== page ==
Bright Hill Road
by Hope Madden
No one looks forward to the consequences of their actions. If you believe in God, they’re coming for you one way or the other.
Robert Cuffley’s latest economically made horror Bright Hill Road shadows no-longer-functioning alcoholic Marcy (Siobhan Williams) through a pretty bad stretch. It would be hard to imagine things getting any worse, really. So, Marcy decides to drive across country to spend some time with her sister Mia in California.
She doesn’t drive straight through, though. She wakes up in her car in front of a pretty dodgy looking hotel in some forgotten little town and finds herself checking in. The place is super weird, though, and Marcy’s never sure if she’s hallucinating, drying out, or seeing and hearing ghosts.
Most of the time Bright Hill Road works—playing on your guesswork without giving away all its secrets. Sometimes it does not work. But the film lives and dies with Siobhan Williams’s performance.
Slight but scrappy, she takes on the image of Angela Bettis or Elliot Page. You worry for her, believe in both her vulnerability and the chip on her shoulder that might get her through it. She’s weary but spirited and more than anything, she’s in denial.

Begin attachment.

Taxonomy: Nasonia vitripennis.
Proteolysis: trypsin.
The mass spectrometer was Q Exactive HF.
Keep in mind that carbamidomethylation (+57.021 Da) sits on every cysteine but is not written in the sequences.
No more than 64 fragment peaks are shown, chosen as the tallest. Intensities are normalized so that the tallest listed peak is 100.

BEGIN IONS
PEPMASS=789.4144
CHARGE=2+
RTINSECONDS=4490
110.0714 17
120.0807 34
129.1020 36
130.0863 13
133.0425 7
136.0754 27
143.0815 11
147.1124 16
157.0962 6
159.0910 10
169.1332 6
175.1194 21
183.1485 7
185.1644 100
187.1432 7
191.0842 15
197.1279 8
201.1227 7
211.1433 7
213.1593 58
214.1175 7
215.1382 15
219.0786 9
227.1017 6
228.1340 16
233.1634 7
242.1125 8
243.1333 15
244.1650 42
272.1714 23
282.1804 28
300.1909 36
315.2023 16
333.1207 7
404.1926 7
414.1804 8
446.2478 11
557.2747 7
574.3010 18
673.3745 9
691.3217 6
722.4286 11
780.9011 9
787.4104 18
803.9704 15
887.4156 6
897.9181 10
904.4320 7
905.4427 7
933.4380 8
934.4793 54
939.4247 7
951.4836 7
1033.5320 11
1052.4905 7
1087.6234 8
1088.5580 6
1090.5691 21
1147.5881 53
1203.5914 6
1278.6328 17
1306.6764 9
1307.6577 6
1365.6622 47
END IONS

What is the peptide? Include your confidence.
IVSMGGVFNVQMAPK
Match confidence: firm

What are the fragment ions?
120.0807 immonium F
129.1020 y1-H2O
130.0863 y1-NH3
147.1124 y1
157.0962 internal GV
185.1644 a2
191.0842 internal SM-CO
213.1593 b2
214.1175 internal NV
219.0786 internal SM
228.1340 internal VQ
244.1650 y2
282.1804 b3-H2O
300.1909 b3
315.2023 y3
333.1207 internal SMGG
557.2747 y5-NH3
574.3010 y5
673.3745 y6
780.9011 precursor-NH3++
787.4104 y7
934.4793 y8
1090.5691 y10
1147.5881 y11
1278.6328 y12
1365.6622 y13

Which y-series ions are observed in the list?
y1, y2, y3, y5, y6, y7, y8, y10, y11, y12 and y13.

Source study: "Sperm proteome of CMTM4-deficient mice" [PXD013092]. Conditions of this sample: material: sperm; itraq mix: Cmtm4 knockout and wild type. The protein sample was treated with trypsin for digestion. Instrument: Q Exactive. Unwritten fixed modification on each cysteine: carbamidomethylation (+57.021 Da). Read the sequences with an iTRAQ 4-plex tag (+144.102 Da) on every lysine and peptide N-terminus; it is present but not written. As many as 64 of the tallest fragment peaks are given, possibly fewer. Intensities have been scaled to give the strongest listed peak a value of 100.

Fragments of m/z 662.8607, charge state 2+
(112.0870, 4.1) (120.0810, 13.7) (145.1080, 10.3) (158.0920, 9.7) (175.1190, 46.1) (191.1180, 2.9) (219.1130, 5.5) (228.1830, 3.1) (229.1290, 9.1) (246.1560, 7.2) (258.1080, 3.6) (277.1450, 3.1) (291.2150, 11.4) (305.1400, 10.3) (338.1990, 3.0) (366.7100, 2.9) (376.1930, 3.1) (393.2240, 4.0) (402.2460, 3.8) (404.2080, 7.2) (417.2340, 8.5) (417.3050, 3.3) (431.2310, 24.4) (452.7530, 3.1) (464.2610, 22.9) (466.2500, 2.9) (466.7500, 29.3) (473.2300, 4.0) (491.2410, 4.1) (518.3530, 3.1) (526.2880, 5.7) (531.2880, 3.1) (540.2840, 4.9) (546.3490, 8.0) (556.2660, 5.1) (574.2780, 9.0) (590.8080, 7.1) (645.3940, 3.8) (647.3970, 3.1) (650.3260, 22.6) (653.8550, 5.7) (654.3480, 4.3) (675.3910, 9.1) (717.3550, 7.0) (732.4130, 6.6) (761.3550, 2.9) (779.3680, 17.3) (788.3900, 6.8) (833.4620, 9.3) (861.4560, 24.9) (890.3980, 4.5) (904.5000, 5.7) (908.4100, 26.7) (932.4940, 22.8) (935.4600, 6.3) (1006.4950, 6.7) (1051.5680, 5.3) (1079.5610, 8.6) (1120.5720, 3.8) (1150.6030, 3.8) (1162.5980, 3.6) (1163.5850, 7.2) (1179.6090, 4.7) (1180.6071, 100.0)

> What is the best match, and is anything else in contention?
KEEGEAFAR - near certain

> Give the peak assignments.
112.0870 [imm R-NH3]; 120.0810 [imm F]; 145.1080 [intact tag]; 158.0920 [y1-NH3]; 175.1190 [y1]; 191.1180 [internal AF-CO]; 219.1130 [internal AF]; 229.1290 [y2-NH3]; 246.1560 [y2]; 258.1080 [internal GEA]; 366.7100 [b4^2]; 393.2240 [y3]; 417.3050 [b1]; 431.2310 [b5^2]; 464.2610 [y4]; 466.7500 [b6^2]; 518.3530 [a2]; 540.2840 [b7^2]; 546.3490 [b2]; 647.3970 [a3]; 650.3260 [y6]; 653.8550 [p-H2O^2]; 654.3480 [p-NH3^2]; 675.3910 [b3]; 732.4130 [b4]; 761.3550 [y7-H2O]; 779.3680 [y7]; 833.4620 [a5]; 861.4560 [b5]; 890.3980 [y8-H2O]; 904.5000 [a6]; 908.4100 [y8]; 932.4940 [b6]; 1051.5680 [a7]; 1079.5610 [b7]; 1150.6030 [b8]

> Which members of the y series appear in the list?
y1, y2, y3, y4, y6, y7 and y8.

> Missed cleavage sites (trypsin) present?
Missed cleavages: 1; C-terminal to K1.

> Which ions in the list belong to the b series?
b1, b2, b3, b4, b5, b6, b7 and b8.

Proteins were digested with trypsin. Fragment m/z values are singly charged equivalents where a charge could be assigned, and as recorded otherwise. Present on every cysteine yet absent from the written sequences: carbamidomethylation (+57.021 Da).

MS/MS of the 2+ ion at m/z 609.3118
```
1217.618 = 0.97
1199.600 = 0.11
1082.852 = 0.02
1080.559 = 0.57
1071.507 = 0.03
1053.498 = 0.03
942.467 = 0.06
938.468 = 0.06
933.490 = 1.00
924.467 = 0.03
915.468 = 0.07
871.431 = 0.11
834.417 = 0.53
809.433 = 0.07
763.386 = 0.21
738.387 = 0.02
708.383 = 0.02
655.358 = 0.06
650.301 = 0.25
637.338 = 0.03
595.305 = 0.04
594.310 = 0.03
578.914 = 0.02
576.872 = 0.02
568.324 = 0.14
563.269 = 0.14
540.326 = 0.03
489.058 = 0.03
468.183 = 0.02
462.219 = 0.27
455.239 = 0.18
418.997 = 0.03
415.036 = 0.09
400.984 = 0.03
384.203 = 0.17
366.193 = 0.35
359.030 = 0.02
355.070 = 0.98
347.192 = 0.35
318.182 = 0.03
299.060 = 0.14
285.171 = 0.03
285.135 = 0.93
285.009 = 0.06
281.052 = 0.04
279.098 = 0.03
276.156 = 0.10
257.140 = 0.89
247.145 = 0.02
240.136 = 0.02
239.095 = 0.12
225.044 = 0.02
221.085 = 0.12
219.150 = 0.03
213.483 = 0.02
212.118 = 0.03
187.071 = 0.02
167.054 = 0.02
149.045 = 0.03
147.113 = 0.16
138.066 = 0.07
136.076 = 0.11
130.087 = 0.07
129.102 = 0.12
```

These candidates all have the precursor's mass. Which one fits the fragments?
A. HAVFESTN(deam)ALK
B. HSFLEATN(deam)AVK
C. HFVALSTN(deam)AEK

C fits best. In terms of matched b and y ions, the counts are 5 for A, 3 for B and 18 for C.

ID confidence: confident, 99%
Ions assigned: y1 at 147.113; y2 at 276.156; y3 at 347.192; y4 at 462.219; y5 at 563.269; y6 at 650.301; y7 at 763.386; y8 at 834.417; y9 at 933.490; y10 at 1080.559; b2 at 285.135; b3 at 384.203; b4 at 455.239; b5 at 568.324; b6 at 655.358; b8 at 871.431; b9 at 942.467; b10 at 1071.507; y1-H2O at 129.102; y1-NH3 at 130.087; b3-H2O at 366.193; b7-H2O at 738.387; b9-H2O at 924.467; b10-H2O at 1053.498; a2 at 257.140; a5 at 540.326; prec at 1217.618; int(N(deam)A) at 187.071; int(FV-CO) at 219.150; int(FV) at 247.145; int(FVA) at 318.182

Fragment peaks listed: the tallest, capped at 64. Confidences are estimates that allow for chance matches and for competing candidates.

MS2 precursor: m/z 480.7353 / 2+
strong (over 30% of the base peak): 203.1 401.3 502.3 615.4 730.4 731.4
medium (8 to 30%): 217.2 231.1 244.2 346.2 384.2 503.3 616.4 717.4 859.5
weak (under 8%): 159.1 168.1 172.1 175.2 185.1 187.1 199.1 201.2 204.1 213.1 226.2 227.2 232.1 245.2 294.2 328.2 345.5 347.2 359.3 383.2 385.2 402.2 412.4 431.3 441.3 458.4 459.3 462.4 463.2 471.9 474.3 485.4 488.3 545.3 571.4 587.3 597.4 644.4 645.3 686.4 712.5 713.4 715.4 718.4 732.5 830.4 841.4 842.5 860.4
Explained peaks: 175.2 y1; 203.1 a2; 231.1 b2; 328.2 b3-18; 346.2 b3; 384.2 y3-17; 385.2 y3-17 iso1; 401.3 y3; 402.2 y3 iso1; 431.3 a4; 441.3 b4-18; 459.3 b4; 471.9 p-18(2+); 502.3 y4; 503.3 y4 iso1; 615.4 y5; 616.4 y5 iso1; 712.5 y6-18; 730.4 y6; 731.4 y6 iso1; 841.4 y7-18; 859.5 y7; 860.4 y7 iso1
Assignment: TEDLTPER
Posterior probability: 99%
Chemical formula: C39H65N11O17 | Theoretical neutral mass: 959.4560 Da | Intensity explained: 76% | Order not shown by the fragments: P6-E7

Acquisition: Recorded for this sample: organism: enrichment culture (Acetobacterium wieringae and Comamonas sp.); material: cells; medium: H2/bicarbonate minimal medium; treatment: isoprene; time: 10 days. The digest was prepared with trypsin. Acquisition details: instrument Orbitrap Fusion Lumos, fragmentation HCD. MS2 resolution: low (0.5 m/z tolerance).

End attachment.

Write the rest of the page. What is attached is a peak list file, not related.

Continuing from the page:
Cuffley’s direction takes on a hallucinatory quality that suits Susie Maloney’s trippy script. Both Act 1 and Act 3 feel rushed—the opening bit of violence shocks you out of complaining, but the final moments border on being unearned. Still, the meat of the film meanders at a creepy pace, one that conjures the feeling of a bad dream.
Bright Hill Road has an intentional, low rent Overlook quality to it—something both supernatural and seedy. It carries its own internal logic, and while the toughest eruptions of violence hit us in the film’s opening moments, it has some grim images to share as the hotel takes on additional guests.
Cuffley doesn’t break a lot of new ground, but his is an appealing riff on a familiar tune. Most of our demons are within. Trauma takes on an even more sinister form when it’s mixed up with shame. Addiction is its own monster. No one likes a shared bathroom.